Explanation: Geometrical Interpretation of Hyperplanes

(related to Definition: Hyperplane of a Number Space)

As we have seen in the above proposition, a hyperplane solving a linear equation with $n=2$ unknowns is a straight line. But what about the general case $n\ge 1$?

If $A=(\alpha_1,\ldots,\alpha_n)\in\mathbb R^n$ is not the origin, and $\beta\in\mathbb R$, the linear equation might have the form

$$\alpha_1x_1+\alpha_2x_2+\ldots+\alpha_nx_n=\beta.\quad ( * ) $$

We have seen how to identify points with vectors in number spaces. By interpreting the points $P\in \mathbb R^n$ solving the equation $( * )$ as vectors $\overrightarrow{OP}$ we can easily interpret hyperplanes geometrically. In order to do so, we first have to reformulate the equation $( * )$ a little bit. We can re-index the $\alpha_i$ to achieve that $\alpha_1\neq 0$. In this case, we can solve the linear equation for $x_1$ and get

$$x_1=\frac{\beta}{\alpha_1}-\frac{\alpha_2}{\alpha_1}x_2-\ldots-\frac{\alpha_n}{\alpha_1}x_n.\quad( * * )$$

Therefore, the value of the unknown $x_1$ depends on the specific choices of the values of the unknowns $x_2, \ldots,x_n$. In other words, we can represent $x_1$ by choosing specific values of the other variables. Any choice of these $n-1$ variables will give us one value of $x_1$. Thus, the set of all solutions of an equation of $n$ unknowns can be completely described by all possible choices of $n-1$ variables. In order to illustrate this, we write any point $P$ solving the equation $( * )$ as a vector $\overrightarrow{OP}$ with the coordinates $x_1,\ldots,x_n$, in which we replace $x_1$ by the expression $( * * )$:


While the vector $\overrightarrow{OP}$ depends on the values of the $n-1$ variables $x_2,\ldots,x_n$, we can use vector addition and scalar multiplication to write it as a sum of vectors depending on only one of these variables each:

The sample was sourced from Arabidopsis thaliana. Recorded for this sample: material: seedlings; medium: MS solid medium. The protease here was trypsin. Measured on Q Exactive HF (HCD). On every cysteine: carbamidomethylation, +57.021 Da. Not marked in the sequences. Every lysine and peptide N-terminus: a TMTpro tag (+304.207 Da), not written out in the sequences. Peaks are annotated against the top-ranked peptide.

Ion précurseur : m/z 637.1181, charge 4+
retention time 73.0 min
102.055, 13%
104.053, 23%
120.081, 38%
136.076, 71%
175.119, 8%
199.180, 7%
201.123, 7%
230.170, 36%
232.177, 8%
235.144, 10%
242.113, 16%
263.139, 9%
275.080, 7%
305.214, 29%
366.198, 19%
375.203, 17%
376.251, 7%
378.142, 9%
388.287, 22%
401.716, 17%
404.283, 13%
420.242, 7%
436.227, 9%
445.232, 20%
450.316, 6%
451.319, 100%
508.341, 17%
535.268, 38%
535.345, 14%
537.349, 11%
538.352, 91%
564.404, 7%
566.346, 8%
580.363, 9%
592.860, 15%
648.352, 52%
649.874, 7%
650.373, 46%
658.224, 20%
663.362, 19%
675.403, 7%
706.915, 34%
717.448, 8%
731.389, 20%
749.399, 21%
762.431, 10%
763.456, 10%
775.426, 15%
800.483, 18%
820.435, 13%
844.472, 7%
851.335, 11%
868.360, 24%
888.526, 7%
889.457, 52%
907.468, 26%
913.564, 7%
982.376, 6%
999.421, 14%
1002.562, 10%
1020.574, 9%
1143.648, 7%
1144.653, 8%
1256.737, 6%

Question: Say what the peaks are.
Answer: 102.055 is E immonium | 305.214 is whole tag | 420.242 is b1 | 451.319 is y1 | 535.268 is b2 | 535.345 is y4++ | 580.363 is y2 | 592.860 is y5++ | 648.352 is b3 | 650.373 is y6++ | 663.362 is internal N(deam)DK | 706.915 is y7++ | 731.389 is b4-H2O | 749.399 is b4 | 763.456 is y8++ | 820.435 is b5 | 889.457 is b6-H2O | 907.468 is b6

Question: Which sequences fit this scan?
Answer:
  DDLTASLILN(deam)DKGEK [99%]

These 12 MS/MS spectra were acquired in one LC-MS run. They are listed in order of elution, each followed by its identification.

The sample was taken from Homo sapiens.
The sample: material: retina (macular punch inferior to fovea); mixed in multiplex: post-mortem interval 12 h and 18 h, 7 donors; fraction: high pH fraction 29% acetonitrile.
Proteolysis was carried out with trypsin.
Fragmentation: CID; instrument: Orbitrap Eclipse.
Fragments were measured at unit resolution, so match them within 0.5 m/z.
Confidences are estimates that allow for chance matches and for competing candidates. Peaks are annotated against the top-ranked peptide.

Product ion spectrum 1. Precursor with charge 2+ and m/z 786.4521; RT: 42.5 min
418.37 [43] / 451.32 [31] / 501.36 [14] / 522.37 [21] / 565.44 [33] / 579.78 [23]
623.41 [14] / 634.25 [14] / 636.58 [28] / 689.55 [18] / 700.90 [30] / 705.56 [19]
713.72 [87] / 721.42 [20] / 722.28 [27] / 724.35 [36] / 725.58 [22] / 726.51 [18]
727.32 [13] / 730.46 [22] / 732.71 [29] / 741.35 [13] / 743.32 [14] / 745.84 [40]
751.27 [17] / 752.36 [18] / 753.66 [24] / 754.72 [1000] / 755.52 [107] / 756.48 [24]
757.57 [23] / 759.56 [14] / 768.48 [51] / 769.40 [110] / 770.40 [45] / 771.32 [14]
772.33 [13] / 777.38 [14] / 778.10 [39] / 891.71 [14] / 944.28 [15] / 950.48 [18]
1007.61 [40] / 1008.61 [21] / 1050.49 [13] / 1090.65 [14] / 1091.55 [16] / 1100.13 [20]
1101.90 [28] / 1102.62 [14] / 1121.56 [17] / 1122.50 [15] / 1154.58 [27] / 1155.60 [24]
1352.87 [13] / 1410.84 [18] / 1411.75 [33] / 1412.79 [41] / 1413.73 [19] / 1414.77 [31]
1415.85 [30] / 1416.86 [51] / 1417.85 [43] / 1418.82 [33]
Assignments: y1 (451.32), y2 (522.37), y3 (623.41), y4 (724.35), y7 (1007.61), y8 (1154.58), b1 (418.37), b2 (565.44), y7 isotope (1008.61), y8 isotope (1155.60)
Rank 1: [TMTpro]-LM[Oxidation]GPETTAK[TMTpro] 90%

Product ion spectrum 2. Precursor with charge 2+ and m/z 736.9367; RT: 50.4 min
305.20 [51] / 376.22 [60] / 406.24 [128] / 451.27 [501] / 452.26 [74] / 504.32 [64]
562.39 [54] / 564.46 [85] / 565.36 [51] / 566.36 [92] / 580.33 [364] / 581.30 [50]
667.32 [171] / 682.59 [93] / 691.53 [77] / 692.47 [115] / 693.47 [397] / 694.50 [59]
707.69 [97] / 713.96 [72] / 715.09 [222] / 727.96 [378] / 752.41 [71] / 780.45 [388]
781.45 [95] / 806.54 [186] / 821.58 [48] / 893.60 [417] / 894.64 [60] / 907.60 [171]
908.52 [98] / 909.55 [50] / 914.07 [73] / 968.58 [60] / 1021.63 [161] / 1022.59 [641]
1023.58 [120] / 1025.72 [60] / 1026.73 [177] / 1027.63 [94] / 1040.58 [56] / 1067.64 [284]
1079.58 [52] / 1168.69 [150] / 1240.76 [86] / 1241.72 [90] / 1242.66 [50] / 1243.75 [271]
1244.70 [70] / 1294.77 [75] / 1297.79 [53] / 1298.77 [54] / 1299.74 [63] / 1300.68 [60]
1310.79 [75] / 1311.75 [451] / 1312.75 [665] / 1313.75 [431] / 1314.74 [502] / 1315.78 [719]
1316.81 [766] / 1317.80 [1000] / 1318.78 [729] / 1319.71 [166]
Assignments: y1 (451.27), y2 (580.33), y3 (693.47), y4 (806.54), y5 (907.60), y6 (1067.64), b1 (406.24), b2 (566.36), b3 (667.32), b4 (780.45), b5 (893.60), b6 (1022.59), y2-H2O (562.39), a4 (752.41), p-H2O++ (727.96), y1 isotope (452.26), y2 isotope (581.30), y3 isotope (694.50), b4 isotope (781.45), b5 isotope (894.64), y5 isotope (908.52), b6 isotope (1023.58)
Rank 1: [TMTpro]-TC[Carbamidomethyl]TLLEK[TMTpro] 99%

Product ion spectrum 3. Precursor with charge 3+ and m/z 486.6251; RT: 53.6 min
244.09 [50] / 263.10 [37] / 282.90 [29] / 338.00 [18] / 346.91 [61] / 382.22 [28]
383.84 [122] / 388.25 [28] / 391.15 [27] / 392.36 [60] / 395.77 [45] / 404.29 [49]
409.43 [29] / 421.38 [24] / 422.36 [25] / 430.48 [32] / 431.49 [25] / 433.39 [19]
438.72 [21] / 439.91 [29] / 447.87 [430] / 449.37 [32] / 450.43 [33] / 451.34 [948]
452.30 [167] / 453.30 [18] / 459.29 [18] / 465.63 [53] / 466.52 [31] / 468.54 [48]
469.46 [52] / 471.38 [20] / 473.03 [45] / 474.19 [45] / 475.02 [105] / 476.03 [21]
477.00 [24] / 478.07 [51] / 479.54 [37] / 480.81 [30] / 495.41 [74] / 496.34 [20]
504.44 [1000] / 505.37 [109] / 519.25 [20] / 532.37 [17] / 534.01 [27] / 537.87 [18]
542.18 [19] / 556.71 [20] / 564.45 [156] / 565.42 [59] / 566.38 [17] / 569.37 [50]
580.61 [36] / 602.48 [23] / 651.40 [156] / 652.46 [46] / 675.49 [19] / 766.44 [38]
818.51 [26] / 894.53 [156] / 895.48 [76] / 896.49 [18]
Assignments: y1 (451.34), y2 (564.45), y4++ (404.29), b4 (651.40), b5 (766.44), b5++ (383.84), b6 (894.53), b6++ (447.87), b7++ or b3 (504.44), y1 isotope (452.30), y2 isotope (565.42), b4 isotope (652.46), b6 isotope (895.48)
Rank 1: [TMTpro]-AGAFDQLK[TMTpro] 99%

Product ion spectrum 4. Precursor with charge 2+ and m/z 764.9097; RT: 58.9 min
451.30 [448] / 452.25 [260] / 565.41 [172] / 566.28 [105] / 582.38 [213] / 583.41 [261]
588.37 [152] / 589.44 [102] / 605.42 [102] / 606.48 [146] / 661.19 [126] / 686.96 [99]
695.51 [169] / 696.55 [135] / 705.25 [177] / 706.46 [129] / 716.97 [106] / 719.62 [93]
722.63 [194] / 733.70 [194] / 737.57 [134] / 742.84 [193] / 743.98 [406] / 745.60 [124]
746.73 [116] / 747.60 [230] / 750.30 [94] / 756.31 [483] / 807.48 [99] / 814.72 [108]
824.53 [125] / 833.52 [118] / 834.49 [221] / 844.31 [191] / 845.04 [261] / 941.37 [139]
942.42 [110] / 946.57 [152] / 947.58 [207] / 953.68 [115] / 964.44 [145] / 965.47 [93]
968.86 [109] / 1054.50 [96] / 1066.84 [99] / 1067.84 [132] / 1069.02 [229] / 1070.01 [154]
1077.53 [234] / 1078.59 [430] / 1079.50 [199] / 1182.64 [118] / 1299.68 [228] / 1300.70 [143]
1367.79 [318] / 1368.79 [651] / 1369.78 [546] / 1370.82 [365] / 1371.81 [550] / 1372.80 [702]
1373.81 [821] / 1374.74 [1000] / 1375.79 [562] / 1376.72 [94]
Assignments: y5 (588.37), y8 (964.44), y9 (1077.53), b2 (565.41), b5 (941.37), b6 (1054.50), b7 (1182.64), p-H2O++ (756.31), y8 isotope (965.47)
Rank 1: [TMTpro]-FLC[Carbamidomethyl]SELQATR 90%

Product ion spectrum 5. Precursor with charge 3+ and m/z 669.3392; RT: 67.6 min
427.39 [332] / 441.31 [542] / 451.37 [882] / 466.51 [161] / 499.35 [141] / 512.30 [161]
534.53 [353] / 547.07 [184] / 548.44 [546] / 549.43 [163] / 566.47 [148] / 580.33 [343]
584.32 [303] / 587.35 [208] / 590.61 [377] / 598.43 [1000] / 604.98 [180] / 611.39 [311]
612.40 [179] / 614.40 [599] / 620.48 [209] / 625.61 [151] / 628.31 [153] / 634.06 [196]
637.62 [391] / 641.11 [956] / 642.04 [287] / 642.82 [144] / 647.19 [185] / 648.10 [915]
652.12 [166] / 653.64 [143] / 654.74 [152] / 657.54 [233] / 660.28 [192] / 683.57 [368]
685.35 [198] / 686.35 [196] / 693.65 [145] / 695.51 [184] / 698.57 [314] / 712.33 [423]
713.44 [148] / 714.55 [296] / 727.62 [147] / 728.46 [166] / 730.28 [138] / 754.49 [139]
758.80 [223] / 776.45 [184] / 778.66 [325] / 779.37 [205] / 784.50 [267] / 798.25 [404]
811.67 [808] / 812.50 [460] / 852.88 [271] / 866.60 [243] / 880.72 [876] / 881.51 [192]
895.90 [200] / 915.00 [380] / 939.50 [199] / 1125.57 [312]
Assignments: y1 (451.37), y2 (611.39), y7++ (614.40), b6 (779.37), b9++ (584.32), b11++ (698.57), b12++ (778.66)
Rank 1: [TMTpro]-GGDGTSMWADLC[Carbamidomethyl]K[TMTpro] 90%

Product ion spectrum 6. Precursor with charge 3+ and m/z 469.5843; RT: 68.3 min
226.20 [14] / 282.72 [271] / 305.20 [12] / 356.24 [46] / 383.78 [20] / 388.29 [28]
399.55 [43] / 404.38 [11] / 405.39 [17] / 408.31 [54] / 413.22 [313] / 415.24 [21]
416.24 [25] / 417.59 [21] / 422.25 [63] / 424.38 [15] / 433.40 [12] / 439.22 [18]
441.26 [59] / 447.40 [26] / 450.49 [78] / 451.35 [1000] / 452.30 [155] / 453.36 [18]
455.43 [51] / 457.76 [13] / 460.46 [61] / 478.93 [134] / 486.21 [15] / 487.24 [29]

$$\pmatrix{\frac{\beta}{\alpha_1}-\frac{\alpha_2}{\alpha_1}x_2-\ldots-\frac{\alpha_n}{\alpha_1}x_n\\x_2\\\vdots\\x_n}=\pmatrix{\frac{\beta}{\alpha_1}\\0\\\vdots\\0}+x_2 \pmatrix{-\frac{\alpha_2}{\alpha_1}\\1\\\vdots\\0}+\cdots+x_n\pmatrix{-\frac{\alpha_n}{\alpha_1}\\0\\\vdots\\1}.$$

In case the equation $( * )$ is homogeneous, this representation simplifies to

$$\pmatrix{-\frac{\alpha_2}{\alpha_1}x_2-\ldots-\frac{\alpha_n}{\alpha_1}x_n\\x_2\\\vdots\\x_n}=x_2 \pmatrix{-\frac{\alpha_2}{\alpha_1}\\1\\\vdots\\0}+\cdots+x_n\pmatrix{-\frac{\alpha_n}{\alpha_1}\\0\\\vdots\\1}.$$

Obviously, the $n-1$ vectors $$\pmatrix{-\frac{\alpha_2}{\alpha_1}\\1\\\vdots\\0},\cdots,\pmatrix{-\frac{\alpha_n}{\alpha_1}\\0\\\vdots\\1}$$ are not multiplies of each other, thus they form an $n-1$ dimensional basis of an $n-1$ dimensional number space $H\subseteq \mathbb R^{n}$. This is the reason, why a hyperplane $H$ being a solution of a linear equation with $n$ unknowns has always a dimension which is one less than the number of dimensions of the space $\mathbb R^n$ it is part of.

Now, it is easy to use all these observations to conclude, how to interpret hyperplanes for different values of $n$.

Case $n=1$

A linear equation in the one-dimensional number line $\mathbb R^1$ has the form $\alpha_1x_1=\beta,$ and the hyperplane solving it is always a zero-dimensional point $\pmatrix{\frac{\beta}{\alpha_1}}.$

Case $n=2$

A linear equation in the two-dimensional number plane $\mathbb R^2$ has the form $\alpha_1x_1+\alpha_2x_2=\beta,$ and the hyperplane solving it is always a one-dimensional straight line $$\pmatrix{\frac{\beta}{\alpha_1}\\0}+x_2 \pmatrix{-\frac{\alpha_2}{\alpha_1}\\1}.$$

Case $n=3$

A linear equation in the three-dimensional number space $\mathbb R^3$ has the form $\alpha_1x_1+\alpha_2x_2+\alpha_3x_3=\beta,$ and the hyperplane solving it is always a two-dimensional plane

$$\pmatrix{\frac{\beta}{\alpha_1}\\0\\0}+x_2 \pmatrix{-\frac{\alpha_2}{\alpha_1}\\1\\0}+x_3\pmatrix{-\frac{\alpha_3}{\alpha_1}\\0\\1}.$$

Case $n\ge 4$

A linear equation in the $n$-dimensional number space $\mathbb R^n$ has the form $\alpha_1x_1+\ldots+\alpha_n x_n=\beta,$ and the hyperplane solving it is always an $n-1$-dimensional hyperplane

$$\pmatrix{\frac{\beta}{\alpha_1}\\0\\\vdots\\0}+x_2 \pmatrix{-\frac{\alpha_2}{\alpha_1}\\1\\\vdots\\0}+\cdots+x_n\pmatrix{-\frac{\alpha_n}{\alpha_1}\\0\\\vdots\\1}.$$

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  1. Knabner, P; Barth, W.: "Lineare Algebra - Grundlagen und Anwendungen", Springer Spektrum, 2013